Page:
Human Error: The Plague of your Network
For the network team of any large enterprise, nothing is dreaded more than the post-mortem meeting after a big data center outage. These meetings are especially loathsome when an outage is the result of human error. Here at Forward Networks, we are deeply focused on helping our customers eliminate the outage-inducing human error that plagues their networks. This is a complex and largely unsolved problem.
Despite advances in data center automation, the vast majority of networking infrastructure still relies on humans to build and maintain. And where there is human involvement, invariably there is human error. The advisory group Uptime Institute claims that roughly 70% of data center failures are caused by some form of human error. This is a startling statistic when combined with a separate Infonetics Research survey finding that large companies lose as much as $100 million per year to such outages. This is a tremendous amount of potentially avoidable cost.
Even the most skilled network engineer can mistype a filter list, fat-finger an IP address, or misconfigure a trunk. These errors can have a cascading effect on the behavior of hundreds or thousands of network devices (i.e. switches, routers, load balancers, and firewalls). Sometimes, a far more complex error can lay dormant for months until some triggering event exposes the error and causes the network to fail. When an outage does occur, network teams must conduct a box-by-box search to find the root cause and remediate the problem as quickly as possible.
From the simplest to the most complex of cases, human error in a data center’s network config can have absolutely disastrous business consequences. So how can organizations take steps to eliminate it? Allow me to explain:
In the world of software, developers constantly unit test each new line of code or module they are writing to ensure it behaves correctly and meets intended design. They also routinely run integration tests to determine whether or not any new code module will break the logic of the remaining codebase.
In the field of networking, however, this type of testing simply doesn’t exist. The rules that determine how packets are processed and forwarded in a network are distributed across different vendor hardware which are all written in archaic command line interface (CLI) formats each with their own forwarding tables, filter rules, and other policies. When a network engineer or operator needs to verify a config or debug an issue, they are forced to use ancient tools like ping, traceroute, and netflow which are poorly suited to diagnose large and complex networks.
In most cases, when a network team needs to make a configuration change, they must first test that change in a separate test environment designed to replicate the production equipment and traffic behavior. This is resource intensive, time consuming, and really expensive. Moreover, there is no assurance that a test network is a 100% perfect representation of the production environment’s behavior and flow.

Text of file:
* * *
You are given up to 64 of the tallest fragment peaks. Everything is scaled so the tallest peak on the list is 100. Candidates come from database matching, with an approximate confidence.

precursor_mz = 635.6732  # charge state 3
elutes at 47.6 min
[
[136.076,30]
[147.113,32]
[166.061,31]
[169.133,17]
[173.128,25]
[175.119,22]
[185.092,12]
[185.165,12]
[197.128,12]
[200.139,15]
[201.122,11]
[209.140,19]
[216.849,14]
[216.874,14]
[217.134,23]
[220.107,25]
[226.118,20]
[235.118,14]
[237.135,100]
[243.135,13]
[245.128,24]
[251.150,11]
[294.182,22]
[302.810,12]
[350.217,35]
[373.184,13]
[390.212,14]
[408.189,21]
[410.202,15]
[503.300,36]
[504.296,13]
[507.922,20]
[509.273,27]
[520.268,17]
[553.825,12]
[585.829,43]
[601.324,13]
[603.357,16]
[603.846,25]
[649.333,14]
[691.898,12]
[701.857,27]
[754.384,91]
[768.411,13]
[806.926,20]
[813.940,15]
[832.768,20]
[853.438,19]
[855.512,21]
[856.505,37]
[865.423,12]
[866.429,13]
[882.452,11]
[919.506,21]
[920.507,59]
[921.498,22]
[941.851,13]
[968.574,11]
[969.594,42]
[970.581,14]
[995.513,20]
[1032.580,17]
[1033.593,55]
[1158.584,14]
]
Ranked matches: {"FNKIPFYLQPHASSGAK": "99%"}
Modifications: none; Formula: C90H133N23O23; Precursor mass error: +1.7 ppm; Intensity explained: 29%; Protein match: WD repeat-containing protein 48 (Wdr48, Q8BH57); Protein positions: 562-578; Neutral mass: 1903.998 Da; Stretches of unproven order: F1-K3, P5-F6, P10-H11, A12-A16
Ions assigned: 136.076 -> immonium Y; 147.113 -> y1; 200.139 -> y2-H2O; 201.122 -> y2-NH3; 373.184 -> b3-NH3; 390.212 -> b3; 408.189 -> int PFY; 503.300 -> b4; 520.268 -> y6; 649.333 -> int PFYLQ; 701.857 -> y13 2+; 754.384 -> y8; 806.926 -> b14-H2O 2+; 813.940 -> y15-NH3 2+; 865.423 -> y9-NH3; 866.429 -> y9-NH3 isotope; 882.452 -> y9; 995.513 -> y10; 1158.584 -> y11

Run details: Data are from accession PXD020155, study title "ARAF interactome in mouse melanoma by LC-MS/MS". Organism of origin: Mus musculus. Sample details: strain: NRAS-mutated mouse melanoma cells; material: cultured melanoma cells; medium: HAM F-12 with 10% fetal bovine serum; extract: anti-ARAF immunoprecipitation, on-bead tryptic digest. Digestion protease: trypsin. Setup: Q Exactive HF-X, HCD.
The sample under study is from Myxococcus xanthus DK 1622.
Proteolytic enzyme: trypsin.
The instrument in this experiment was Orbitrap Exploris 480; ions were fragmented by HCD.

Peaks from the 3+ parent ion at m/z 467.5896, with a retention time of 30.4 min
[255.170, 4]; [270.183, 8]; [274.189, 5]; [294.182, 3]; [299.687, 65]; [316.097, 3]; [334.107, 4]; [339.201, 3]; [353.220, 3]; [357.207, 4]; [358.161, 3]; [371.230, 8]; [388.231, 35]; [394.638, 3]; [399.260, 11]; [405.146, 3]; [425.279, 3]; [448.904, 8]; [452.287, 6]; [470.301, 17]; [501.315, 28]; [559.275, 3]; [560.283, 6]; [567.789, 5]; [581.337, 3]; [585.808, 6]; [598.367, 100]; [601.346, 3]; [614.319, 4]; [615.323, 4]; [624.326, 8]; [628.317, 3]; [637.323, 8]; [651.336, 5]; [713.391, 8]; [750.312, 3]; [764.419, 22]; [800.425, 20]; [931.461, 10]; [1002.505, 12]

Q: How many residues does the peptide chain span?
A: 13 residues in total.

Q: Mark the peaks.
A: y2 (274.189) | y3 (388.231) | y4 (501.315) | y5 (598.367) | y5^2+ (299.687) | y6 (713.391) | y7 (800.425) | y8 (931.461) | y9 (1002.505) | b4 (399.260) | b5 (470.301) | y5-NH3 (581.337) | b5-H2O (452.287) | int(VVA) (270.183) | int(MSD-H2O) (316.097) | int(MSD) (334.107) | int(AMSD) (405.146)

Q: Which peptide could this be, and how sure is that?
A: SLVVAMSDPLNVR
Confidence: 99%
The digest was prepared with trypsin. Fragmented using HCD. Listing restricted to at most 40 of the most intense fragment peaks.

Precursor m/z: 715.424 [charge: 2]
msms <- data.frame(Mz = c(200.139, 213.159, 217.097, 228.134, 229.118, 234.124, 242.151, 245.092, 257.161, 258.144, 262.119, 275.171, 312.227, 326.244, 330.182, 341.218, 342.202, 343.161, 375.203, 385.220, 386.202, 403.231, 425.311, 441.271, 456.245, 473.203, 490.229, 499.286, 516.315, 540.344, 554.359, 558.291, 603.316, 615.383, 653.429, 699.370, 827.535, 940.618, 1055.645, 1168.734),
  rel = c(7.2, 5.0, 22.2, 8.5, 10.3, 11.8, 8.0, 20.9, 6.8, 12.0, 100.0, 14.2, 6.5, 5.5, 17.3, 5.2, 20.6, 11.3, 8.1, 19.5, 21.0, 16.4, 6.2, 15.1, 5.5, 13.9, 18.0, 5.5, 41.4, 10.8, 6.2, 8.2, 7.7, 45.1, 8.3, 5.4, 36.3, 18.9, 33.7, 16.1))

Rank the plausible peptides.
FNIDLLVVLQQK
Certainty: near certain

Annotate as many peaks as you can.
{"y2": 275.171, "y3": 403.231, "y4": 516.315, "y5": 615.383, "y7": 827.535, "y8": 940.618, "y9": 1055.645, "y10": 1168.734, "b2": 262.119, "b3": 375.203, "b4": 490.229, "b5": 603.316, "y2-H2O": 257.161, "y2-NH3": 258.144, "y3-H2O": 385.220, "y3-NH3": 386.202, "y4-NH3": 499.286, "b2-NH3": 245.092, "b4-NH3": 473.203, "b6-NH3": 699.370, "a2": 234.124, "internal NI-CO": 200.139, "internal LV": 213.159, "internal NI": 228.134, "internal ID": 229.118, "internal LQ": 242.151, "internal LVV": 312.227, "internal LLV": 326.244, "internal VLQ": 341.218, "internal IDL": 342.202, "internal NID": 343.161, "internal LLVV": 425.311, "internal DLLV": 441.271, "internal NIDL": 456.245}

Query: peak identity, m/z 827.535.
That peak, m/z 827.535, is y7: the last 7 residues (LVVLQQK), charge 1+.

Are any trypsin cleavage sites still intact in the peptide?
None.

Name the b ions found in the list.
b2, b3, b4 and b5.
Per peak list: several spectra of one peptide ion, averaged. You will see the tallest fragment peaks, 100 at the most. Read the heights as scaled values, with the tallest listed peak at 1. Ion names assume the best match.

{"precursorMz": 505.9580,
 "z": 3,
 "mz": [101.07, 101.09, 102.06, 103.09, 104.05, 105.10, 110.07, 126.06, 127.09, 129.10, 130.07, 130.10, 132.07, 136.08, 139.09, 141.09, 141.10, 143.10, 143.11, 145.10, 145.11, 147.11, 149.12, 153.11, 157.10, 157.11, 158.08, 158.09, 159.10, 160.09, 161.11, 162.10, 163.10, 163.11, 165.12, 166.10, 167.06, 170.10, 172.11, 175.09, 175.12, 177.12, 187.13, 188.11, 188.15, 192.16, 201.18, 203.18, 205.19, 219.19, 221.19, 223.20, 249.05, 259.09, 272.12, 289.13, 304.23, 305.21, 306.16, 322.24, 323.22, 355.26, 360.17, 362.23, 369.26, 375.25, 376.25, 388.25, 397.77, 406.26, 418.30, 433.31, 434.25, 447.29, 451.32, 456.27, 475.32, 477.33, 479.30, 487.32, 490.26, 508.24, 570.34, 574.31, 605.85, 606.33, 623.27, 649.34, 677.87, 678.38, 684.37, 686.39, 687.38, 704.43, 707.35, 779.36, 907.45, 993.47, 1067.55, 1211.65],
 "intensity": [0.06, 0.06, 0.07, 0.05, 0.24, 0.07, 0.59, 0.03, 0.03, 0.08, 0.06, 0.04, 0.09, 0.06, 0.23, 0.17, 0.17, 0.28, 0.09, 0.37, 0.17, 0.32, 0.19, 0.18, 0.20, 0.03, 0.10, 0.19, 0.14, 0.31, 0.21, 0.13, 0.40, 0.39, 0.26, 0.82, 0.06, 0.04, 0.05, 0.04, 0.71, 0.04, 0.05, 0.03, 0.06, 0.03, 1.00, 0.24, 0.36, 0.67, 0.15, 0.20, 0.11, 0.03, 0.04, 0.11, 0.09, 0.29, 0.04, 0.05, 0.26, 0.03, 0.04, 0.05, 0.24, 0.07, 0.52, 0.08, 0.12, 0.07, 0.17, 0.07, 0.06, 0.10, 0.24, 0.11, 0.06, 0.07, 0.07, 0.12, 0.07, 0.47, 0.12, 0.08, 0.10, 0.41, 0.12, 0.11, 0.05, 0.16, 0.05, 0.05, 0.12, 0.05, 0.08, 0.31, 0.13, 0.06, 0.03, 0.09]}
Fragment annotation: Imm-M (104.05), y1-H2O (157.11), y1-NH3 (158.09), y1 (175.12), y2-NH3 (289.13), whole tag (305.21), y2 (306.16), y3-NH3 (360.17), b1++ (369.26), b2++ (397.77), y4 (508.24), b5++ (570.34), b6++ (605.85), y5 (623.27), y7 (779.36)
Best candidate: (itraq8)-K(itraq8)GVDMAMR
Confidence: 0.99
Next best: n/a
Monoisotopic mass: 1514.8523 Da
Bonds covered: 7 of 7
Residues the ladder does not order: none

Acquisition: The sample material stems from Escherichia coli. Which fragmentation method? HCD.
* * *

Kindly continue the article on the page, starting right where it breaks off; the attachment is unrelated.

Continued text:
When a change is required immediately, it is typically rolled into the production network without prior testing. The network team has zero guarantee that this unverified change won’t trigger device failures and some catastrophic outage. Furthermore, they must bear full responsibility from upper management for the consequences of any untested change. While an untested change would be anathema to a software developer, it is a common reality for network engineers and operators.
Organizations may also choose to use a network emulator or an open-sourced simulation tool in an to attempt to replicate the network and validate changes. But these tools lack sufficient scalability and contextual understanding of a large network’s forwarding behavior and traffic flow. There simply isn’t an easy way to verify network correctness at scale across all vendor hardware. Equally, there isn’t a quick, efficient, and reliable way to test a network configuration change before being rolled into production.
Enter Forward Networks.
For two and half years, the team here has been building a breakthrough platform designed to make enterprise networks as testable as software code. This may sound simple in concept, but it has been monumentally difficult to make a reality. Our team is staffed with 7 PhDs and some of the brightest networking talent from Google, Facebook, Microsoft, Apple, and Cisco. The product they have built is a remarkable feat of engineering. Our platform gives customers a complete and behaviorally accurate copy of their production network in software.
With the Forward Networks platform, organizations can move from a reactive and largely ad hoc approach to network management to one that is focused on proactive error detection, correction, and prevention. Whether it is a simple MTU misconfiguration or a more complex routing loop, we aim to eliminate the human error and configuration issues that plague networks and lead to costly data center outages.
I can’t wait to show you the product in action when we officially launch later this year. Until then, feel free to sign up and become a beta customer to the Forward Networks platform here.